The Museum of Comparative Anthropogeny (MOCA) Showcases a Collection of Comparisons Between Humans and Other Hominids
The UCSD/Salk Center for Academic Research and Training in Anthropogeny (CARTA), an organized research unit of the University of California, San Diego, today announced the launch of its online Museum of Comparative Anthropogeny (MOCA), available at
MOCA is a one-of-a-kind, web-based collection of comparisons between humans and our closest evolutionary relatives, the so-called “Great Apes” – chimpanzees, bonobos, gorillas and orangutans.
“This is a novel effort to bring together existing basic information about human-specific differences from other hominids, information which is currently limited, and widely scattered,” said Ajit Varki, co-director of CARTA. “Having this information in one place could lead to new insights, trans-disciplinary interactions and ethically sound studies that might explain uniquely human adaptations and specializations.”
Using easy-to-navigate comparisons between humans and these other hominids, with an emphasis on uniquely human features, MOCA aims to communicate basic information to a broad audience of scientists from various disciplines as well as interested members of the public. Such comparisons are very useful in an approach to explain the origin of humans, called anthropogeny, Varki added.
“The site is being launched at an early stage so that interested readers with expertise on specific topics can provide feedback via the Web site,” said Varki. “MOCA is a perpetual work in progress, in that new information and topics will continue to be added as they are discovered.”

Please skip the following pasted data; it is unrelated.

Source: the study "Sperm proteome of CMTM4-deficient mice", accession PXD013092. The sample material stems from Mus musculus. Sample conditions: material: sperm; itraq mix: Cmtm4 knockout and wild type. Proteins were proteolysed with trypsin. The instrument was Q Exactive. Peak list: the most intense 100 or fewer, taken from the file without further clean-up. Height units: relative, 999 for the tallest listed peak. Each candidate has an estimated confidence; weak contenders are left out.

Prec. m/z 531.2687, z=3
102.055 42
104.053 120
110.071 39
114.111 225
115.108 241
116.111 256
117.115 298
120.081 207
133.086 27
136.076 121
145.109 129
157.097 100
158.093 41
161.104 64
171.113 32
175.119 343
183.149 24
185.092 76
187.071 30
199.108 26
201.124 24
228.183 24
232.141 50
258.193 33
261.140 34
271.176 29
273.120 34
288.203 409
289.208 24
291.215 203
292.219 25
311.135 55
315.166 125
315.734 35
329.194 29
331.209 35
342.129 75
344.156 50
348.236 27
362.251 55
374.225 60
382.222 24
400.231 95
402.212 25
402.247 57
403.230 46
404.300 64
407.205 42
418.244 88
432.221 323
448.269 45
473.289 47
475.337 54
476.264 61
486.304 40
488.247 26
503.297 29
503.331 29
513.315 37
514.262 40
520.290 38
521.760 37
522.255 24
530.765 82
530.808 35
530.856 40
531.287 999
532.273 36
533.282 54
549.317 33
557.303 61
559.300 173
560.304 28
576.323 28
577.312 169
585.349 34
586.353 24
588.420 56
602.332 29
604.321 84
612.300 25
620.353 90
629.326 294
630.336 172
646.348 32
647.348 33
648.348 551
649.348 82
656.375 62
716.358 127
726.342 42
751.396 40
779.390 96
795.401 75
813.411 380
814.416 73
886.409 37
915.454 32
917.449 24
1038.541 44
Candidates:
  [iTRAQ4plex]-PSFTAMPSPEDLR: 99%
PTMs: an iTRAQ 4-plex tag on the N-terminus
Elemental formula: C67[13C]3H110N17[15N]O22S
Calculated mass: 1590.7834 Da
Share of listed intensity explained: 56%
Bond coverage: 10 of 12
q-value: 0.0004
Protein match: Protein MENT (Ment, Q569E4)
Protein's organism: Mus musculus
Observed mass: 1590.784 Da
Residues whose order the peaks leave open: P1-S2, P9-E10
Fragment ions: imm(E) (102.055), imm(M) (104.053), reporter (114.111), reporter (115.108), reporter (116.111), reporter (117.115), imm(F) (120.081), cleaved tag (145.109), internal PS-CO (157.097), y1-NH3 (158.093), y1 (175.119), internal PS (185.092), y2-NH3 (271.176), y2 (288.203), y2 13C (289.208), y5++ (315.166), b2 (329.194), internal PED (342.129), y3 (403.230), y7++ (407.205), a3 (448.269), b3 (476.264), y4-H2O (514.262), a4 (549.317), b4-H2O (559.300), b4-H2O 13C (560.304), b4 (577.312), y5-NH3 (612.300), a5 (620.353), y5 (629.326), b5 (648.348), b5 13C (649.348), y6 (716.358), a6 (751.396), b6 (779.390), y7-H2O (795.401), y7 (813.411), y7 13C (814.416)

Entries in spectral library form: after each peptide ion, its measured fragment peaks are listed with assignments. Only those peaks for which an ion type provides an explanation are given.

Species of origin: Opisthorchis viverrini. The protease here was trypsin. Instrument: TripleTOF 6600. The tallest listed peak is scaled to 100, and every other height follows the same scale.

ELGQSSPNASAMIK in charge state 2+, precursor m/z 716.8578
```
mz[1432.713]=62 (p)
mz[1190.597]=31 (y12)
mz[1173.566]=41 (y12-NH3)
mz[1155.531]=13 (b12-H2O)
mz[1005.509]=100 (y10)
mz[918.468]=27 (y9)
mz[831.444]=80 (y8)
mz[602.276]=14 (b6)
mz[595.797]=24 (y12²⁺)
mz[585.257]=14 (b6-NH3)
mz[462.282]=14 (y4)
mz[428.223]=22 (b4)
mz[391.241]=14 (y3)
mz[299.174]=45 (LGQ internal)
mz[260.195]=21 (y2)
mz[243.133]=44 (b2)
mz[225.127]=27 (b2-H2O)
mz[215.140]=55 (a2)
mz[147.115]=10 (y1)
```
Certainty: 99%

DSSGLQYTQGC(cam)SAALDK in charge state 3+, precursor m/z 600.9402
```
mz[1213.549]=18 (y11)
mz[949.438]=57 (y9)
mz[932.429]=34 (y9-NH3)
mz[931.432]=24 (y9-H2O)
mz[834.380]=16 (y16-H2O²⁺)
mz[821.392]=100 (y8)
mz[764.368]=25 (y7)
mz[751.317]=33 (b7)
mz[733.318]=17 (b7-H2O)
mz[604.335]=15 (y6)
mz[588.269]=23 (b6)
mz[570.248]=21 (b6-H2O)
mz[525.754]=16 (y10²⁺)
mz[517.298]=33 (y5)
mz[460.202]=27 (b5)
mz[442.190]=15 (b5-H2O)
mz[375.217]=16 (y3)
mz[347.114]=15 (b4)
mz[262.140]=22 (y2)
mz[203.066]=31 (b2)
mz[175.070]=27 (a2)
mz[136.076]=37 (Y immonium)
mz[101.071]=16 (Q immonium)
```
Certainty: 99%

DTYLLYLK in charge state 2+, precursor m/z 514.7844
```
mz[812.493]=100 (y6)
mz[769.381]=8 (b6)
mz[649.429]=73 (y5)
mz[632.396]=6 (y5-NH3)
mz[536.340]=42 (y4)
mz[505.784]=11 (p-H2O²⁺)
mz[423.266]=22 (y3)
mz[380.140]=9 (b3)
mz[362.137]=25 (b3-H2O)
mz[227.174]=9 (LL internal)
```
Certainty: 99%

The virtual museum is organized into 24 different domains of knowledge, each with multiple topics grouped by areas of interest and scientific discipline. Each topic will cover existing basic information about a particular difference between humans and non-human hominids. CARTA organizers plan to have experts comment on various aspects of a topic, such as when differences between humans and Great Apes began to appear, or possible evolutionary causes for those differences.
MOCA will also include topics that debunk “popular wisdom” about claimed or assumed differences between humans and Great Apes, for example the false assumption that other hominids do not exhibit cultural behaviors.
“For these and other reasons, MOCA is called a ‘museum’ and is not meant to be an encyclopedia or database,” said Pascal Gagneux, assistant professor of cellular and molecular medicine at UC San Diego and CARTA’s associate director. “Like a museum, the MOCA site is intended be an inviting place for people to browse and think, perhaps provoking further research.”
The online museum was produced in close collaboration with information technology experts from the San Diego Supercomputer Center (SDSC) and the California Institute for Telecommunications and Information Technology (Calit2).
The Center for Academic Research and Training in Anthropogeny (CARTA) was established between UC San Diego faculty and the Salk Institute for Biological Studies as a virtual organization to promote trans-disciplinary research into human origins, drawing on methods from a number of traditional disciplines spanning the humanities, social, biomedical, biological, computational and engineering, and physical and chemical sciences. As the word anthropogeny implies, CARTA’s primary goal is to explore and explain the origins of the human phenomenon.
As an organized research unit of UC San Diego, the San Diego Supercomputer Center is a national leader in creating and providing cyberinfrastructure for data-intensive research. Cyberinfrastructure refers to an accessible and integrated network of computer-based resources and expertise, focused on accelerating scientific inquiry and discovery. SDSC is a founding member of the national TeraGrid, the nation’s largest open scientific discovery infrastructure.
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